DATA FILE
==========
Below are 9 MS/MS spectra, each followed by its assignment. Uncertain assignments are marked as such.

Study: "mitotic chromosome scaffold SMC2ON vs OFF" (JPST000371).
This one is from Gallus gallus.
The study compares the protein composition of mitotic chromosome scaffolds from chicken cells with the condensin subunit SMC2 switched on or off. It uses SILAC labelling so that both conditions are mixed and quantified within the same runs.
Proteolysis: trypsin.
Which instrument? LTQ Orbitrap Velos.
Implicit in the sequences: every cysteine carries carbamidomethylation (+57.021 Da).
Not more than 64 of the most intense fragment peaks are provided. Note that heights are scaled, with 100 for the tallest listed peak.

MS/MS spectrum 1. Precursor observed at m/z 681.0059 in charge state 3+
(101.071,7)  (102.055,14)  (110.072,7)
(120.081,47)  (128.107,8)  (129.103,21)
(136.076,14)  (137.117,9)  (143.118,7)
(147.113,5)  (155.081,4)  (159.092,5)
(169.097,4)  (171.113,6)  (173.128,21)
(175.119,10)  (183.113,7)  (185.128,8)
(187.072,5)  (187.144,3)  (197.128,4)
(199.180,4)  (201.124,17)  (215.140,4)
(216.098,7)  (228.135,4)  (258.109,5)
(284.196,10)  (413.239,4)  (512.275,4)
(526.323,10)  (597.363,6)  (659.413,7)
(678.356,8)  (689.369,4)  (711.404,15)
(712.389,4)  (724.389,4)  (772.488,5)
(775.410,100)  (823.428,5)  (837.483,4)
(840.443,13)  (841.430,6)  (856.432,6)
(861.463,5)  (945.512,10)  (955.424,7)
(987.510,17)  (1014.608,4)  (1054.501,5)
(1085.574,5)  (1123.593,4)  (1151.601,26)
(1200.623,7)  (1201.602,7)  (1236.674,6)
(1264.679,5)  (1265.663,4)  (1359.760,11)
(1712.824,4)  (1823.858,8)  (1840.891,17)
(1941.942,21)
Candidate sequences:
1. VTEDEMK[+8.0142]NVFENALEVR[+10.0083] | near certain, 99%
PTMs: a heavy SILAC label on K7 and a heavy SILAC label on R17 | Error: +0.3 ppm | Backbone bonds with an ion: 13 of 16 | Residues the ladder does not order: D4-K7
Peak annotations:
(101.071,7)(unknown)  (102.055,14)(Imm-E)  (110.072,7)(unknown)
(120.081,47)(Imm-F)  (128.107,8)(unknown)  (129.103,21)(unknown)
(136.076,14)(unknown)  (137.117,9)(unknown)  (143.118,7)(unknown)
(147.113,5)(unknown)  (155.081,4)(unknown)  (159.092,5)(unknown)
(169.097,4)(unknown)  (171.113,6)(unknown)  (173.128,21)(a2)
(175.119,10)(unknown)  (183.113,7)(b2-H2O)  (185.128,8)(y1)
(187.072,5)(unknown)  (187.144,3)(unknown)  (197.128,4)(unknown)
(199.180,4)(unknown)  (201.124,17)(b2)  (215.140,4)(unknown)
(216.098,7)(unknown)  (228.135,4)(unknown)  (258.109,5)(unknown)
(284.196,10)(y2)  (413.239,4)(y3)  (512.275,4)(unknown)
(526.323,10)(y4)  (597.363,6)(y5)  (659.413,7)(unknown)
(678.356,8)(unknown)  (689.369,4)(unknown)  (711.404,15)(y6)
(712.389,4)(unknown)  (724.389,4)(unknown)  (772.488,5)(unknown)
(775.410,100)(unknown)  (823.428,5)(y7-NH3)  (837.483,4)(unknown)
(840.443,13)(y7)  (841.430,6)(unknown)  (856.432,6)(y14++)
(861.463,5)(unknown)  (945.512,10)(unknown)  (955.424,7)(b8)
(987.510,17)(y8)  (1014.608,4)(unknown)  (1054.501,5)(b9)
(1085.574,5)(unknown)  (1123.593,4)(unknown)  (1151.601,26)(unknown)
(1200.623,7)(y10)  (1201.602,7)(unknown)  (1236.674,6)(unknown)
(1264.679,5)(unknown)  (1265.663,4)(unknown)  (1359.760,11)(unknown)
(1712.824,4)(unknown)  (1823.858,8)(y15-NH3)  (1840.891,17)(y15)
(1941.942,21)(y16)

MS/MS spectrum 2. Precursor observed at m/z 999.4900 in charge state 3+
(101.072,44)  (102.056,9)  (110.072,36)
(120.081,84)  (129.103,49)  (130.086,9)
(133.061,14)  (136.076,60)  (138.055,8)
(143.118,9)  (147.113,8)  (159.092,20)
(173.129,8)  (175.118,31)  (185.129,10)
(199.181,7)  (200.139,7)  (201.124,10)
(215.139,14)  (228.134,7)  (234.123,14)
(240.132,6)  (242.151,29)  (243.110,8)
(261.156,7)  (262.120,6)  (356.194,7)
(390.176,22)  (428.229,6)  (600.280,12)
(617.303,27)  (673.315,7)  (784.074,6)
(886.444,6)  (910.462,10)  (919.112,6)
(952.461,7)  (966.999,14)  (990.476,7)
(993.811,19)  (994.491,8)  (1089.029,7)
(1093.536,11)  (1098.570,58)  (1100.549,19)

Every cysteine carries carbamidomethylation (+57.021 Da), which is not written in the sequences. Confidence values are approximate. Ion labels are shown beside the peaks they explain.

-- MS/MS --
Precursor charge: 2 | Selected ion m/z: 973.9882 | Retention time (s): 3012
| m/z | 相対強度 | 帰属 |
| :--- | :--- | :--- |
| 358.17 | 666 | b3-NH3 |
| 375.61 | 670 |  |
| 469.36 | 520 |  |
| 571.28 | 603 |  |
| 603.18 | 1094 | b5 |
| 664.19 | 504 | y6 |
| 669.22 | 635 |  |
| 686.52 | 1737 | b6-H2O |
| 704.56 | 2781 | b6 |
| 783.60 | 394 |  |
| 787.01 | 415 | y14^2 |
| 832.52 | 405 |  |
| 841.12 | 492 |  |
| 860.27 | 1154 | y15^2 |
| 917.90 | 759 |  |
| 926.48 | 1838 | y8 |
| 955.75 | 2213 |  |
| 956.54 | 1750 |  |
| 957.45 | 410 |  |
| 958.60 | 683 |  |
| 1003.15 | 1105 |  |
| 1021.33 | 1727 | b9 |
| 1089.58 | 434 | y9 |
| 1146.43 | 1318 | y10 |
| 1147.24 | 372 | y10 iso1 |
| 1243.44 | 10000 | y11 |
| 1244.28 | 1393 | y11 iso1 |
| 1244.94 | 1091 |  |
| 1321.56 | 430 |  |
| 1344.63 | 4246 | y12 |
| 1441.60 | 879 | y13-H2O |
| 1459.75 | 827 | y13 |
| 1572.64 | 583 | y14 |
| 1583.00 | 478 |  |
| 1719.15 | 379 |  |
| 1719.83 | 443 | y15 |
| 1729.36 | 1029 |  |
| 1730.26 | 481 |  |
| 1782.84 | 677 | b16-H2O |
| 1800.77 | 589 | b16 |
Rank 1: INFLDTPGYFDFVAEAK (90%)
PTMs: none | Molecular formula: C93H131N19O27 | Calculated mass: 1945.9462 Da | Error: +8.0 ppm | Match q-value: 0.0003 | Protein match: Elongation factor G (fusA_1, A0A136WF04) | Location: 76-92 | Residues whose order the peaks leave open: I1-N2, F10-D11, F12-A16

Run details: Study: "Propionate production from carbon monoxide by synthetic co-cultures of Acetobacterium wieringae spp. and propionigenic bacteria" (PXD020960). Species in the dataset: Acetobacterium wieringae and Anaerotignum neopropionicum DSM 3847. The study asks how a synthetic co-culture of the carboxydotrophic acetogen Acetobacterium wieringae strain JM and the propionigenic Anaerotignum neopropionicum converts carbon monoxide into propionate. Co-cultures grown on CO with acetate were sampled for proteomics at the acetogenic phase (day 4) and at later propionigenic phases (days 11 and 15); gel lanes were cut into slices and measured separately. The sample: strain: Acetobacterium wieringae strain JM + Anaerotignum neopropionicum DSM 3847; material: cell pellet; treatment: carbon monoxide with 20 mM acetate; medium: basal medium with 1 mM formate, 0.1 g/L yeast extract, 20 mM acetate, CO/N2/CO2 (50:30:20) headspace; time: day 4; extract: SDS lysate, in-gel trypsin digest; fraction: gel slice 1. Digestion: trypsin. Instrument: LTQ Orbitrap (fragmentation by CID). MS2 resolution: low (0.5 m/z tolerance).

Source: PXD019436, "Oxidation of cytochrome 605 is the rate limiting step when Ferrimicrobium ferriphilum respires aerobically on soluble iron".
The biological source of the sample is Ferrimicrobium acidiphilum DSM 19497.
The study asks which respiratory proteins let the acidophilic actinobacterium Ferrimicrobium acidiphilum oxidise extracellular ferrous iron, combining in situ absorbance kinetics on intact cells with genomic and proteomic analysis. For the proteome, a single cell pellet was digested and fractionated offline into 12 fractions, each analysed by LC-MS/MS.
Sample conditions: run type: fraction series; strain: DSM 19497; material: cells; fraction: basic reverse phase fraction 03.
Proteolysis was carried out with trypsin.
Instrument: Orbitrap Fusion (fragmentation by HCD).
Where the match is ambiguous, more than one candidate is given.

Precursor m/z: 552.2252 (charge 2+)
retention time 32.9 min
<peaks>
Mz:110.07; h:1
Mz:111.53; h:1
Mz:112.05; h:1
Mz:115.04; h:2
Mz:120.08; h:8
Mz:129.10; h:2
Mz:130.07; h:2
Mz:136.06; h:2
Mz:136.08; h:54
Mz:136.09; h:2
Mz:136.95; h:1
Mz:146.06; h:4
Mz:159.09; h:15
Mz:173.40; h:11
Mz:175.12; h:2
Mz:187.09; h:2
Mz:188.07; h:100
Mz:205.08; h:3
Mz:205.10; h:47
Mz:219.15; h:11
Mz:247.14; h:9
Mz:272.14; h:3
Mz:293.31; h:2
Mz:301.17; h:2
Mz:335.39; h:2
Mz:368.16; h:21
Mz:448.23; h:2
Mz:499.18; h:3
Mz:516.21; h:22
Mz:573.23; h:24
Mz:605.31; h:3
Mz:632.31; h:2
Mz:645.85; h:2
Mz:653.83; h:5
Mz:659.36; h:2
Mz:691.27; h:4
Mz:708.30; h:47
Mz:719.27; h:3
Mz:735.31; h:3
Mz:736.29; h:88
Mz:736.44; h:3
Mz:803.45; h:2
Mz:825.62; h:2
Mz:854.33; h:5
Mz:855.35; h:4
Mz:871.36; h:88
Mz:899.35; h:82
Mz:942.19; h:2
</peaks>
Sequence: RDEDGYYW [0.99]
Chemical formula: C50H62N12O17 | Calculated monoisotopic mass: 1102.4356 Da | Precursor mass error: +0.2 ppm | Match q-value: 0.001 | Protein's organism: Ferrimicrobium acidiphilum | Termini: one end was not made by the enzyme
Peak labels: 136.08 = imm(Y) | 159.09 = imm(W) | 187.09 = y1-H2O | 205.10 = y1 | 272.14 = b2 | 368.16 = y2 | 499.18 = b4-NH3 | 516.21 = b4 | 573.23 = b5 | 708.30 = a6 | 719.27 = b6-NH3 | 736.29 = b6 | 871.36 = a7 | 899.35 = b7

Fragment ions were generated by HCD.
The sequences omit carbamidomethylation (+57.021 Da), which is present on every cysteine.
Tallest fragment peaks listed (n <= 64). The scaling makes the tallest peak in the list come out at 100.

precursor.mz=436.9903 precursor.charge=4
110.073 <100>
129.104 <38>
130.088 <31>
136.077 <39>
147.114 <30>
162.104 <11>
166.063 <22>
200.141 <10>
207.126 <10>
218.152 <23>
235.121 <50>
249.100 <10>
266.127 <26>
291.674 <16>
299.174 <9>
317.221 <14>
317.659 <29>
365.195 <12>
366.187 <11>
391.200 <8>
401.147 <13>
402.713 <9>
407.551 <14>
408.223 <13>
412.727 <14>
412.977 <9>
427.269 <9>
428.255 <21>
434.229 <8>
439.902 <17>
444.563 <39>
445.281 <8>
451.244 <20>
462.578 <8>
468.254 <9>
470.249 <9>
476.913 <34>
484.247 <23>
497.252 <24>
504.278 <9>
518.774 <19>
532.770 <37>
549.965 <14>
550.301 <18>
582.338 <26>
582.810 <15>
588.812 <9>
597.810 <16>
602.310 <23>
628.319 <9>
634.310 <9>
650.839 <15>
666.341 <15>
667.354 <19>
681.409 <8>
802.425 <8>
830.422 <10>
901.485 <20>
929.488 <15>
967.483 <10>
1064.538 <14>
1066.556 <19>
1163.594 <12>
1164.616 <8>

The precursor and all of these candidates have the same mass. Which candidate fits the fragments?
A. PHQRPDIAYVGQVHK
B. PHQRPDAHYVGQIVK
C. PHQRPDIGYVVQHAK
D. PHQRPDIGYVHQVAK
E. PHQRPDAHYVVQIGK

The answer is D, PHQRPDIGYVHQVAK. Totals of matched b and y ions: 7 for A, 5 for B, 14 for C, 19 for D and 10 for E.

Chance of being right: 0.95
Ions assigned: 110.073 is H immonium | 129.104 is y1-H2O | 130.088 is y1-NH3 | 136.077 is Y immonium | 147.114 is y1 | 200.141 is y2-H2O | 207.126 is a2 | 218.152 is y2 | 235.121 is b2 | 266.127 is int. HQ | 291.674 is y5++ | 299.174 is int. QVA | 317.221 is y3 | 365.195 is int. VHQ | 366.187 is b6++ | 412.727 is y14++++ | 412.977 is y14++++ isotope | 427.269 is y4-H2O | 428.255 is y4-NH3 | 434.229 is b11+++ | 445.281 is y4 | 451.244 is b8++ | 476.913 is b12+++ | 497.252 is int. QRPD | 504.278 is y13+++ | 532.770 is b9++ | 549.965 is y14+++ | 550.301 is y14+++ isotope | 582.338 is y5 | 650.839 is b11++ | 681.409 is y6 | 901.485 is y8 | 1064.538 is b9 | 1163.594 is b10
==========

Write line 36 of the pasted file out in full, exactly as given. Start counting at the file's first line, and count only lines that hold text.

(101.071,7)(unknown)  (102.055,14)(Imm-E)  (110.072,7)(unknown)